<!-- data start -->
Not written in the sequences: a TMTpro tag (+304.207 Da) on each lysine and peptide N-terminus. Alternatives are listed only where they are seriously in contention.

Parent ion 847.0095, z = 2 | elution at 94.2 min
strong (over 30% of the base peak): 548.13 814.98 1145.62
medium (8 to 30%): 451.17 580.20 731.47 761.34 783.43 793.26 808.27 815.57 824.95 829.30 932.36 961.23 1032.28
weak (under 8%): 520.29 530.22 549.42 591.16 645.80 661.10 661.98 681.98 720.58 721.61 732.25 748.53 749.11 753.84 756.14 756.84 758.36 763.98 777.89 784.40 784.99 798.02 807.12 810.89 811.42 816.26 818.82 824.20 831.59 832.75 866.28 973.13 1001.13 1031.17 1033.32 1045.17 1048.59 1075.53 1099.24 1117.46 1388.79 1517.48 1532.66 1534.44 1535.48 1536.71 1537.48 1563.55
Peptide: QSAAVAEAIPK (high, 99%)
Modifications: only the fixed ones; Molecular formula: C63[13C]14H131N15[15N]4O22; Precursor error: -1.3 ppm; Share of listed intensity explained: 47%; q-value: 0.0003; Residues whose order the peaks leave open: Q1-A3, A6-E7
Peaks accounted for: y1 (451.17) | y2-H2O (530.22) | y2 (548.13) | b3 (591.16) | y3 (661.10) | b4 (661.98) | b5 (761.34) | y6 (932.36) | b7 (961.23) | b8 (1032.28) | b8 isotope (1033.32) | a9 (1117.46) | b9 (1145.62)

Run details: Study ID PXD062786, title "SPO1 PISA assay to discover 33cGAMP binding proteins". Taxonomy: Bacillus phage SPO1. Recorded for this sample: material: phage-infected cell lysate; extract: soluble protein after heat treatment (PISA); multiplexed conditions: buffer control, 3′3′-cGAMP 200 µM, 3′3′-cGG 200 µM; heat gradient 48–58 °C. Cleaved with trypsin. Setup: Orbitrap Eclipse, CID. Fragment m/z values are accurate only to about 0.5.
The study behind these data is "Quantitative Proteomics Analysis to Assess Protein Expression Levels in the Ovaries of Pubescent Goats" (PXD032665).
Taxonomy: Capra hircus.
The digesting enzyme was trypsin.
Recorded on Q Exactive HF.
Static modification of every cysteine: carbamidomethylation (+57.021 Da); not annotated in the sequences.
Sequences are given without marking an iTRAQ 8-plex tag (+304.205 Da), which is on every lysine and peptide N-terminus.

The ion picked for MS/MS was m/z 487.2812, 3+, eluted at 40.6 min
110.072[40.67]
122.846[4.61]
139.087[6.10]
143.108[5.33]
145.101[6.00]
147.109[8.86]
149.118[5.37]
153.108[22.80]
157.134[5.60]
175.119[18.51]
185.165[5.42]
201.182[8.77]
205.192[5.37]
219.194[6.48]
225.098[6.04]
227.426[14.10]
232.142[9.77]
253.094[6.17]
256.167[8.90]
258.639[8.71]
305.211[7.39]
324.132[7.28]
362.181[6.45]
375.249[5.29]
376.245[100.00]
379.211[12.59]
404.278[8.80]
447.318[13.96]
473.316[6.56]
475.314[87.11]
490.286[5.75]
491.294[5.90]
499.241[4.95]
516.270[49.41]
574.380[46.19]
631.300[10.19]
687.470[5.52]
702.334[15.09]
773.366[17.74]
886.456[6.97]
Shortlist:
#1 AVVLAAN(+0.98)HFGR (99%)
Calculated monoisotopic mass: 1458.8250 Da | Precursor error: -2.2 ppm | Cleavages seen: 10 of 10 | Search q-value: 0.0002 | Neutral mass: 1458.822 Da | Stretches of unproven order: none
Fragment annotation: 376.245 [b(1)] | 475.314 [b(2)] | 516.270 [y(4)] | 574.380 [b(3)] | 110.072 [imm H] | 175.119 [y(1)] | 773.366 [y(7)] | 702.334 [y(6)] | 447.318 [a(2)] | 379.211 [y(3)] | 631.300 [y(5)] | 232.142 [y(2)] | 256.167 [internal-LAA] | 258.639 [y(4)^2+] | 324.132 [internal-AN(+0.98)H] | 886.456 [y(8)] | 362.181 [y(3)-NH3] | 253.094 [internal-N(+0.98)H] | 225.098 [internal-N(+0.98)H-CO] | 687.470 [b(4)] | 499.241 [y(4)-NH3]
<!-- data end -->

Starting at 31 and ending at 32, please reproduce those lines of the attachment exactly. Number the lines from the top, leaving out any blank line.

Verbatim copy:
225.098[6.04]
227.426[14.10]